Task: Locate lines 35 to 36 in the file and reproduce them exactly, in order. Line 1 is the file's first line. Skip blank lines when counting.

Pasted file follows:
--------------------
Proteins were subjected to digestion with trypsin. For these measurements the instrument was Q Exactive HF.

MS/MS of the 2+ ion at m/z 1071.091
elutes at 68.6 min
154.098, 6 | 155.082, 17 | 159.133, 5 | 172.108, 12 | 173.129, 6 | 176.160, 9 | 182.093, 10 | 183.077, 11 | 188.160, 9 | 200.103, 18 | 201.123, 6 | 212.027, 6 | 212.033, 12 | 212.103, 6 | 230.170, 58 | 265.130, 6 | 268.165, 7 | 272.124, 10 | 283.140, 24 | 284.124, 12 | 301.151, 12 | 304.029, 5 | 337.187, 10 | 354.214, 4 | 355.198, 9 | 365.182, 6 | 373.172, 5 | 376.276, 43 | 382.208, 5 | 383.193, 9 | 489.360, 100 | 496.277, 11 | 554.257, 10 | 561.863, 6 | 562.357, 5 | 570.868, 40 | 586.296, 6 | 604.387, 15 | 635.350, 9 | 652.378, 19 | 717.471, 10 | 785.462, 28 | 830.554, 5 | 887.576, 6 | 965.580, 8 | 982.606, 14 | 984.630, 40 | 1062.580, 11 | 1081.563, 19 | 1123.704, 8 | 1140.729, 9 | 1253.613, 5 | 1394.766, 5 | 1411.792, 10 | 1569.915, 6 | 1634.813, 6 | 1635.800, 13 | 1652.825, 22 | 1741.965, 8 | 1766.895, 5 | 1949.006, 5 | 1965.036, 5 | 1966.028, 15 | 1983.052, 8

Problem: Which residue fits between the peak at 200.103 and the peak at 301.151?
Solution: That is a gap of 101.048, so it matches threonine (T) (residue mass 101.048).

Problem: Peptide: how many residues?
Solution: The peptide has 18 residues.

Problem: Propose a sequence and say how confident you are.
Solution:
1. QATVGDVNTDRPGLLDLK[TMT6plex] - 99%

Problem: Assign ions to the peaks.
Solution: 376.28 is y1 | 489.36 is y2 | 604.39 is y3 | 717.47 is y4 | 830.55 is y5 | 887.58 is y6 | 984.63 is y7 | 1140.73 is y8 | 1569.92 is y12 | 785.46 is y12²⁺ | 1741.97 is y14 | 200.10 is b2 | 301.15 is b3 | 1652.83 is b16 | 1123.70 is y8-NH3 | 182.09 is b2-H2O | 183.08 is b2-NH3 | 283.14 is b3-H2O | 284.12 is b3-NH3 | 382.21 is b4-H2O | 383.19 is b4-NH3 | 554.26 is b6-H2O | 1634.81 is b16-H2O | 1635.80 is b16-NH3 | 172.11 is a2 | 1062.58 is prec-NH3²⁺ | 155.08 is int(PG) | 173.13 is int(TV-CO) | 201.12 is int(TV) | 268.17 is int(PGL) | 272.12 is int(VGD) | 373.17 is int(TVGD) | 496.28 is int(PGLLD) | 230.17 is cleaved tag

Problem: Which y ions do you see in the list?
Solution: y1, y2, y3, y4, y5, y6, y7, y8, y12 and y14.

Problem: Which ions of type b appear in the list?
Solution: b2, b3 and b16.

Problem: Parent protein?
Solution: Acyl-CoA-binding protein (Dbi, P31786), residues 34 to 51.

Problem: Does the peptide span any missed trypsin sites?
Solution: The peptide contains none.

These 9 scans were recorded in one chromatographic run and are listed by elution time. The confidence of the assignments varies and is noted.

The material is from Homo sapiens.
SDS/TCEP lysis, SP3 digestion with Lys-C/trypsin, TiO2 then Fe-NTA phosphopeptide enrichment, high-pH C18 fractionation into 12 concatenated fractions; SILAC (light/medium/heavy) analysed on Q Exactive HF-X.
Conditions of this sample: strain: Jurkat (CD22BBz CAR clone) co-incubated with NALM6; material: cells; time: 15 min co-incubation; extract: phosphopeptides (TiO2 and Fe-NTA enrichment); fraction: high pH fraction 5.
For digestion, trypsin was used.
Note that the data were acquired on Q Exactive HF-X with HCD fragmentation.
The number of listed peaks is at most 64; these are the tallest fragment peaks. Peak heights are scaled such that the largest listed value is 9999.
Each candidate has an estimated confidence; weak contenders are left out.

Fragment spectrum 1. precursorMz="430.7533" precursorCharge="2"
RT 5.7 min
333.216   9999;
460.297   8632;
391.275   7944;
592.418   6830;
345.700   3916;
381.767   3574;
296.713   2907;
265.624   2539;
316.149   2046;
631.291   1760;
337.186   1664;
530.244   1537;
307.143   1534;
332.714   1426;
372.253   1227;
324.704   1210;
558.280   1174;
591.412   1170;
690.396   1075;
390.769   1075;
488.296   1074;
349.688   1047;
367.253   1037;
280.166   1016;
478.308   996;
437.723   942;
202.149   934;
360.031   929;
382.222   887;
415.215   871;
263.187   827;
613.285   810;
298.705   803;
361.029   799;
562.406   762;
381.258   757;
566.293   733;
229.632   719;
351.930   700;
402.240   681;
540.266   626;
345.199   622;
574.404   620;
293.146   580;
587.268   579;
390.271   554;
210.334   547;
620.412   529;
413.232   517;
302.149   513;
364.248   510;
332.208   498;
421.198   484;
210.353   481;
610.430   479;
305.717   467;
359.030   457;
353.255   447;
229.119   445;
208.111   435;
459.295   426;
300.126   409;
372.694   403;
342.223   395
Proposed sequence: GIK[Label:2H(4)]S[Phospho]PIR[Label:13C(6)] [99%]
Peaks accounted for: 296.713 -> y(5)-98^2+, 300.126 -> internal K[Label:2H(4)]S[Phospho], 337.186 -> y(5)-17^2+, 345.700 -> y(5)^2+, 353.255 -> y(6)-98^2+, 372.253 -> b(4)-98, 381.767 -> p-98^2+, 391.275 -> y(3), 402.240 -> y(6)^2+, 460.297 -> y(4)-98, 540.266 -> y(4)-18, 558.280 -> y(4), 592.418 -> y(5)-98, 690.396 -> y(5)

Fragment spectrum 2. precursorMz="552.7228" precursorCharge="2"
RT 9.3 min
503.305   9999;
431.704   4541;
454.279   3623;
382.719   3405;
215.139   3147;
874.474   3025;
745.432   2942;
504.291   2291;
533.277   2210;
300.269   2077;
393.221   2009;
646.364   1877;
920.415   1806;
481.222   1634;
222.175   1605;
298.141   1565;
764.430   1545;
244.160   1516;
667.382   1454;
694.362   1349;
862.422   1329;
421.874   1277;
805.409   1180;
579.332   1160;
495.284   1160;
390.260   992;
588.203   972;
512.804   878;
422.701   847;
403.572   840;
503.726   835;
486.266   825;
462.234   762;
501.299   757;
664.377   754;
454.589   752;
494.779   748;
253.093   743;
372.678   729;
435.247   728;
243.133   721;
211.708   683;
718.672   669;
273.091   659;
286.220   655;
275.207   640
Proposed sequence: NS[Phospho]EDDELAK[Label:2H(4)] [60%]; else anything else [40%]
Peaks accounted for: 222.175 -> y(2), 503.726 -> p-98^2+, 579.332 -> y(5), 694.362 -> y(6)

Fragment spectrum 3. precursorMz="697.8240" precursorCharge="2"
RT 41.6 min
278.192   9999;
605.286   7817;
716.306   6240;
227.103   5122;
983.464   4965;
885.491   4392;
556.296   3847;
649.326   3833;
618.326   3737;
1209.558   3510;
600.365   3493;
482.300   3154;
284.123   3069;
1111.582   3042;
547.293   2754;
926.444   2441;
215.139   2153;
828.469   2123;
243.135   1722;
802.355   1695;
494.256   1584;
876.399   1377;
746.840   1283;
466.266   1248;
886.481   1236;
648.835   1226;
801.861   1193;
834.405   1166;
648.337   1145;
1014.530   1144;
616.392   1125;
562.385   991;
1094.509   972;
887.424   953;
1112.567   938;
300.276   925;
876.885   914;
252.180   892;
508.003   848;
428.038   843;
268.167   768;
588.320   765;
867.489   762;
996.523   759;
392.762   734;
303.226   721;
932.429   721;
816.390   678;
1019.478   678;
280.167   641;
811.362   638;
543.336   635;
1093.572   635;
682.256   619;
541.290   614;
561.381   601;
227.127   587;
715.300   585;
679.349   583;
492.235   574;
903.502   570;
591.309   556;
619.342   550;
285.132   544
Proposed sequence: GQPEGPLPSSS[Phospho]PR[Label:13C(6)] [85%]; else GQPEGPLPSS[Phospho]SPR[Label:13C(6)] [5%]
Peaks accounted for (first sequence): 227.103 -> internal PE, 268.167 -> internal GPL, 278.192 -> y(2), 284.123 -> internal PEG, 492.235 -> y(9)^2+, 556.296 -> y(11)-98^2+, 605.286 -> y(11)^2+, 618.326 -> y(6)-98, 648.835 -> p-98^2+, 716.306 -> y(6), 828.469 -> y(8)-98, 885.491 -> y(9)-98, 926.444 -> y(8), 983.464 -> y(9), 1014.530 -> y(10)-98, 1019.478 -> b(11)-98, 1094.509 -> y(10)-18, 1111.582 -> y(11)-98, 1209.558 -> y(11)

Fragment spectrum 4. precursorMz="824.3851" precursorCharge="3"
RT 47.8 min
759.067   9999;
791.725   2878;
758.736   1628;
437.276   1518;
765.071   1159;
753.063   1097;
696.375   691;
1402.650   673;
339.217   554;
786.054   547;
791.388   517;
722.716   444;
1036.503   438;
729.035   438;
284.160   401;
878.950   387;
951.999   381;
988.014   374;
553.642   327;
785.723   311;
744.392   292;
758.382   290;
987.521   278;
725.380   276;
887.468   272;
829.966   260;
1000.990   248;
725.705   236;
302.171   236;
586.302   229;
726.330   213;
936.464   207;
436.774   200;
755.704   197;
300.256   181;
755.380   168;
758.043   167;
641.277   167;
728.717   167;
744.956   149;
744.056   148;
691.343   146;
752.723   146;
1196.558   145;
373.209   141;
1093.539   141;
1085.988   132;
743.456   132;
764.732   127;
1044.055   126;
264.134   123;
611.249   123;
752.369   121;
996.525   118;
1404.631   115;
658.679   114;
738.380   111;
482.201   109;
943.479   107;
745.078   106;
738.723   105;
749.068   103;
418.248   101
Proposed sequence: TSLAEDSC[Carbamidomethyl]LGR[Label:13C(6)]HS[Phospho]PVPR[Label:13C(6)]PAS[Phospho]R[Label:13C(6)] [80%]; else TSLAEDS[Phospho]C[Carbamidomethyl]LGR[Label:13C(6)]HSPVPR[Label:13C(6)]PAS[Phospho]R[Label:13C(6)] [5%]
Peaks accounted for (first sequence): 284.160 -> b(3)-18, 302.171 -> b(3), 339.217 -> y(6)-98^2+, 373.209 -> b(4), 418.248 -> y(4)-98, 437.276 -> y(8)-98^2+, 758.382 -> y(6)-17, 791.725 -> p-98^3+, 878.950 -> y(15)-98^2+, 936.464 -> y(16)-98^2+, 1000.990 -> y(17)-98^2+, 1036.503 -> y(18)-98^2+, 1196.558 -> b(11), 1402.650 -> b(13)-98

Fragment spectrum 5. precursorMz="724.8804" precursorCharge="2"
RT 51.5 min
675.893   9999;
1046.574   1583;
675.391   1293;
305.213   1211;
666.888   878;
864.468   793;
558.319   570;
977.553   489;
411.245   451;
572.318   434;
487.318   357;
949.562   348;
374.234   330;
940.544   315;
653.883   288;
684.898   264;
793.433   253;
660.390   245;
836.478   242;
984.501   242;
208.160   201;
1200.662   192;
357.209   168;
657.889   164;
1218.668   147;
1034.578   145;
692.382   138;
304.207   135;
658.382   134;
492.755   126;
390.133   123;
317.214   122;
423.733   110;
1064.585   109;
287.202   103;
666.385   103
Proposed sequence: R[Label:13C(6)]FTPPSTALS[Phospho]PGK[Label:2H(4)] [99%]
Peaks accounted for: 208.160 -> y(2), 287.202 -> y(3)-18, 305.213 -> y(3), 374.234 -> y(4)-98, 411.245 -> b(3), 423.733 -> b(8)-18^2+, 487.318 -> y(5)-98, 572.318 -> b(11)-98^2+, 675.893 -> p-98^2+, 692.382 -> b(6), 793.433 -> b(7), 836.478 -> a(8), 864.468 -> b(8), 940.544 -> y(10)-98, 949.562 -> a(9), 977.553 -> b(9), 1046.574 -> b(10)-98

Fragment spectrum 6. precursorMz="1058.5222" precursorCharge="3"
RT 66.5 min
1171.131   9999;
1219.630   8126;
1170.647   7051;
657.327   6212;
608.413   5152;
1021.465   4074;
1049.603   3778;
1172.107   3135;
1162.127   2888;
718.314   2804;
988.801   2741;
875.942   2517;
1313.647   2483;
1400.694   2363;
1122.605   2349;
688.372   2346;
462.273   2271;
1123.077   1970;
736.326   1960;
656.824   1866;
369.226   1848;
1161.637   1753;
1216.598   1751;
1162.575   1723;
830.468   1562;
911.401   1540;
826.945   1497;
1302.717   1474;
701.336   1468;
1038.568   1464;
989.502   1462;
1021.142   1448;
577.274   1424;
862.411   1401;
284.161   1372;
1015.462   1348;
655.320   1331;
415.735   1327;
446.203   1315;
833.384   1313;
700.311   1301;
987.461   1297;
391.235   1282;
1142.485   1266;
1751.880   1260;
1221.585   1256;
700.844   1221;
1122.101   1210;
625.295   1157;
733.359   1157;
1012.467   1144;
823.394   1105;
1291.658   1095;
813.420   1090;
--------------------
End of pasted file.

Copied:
592.418   6830;
345.700   3916;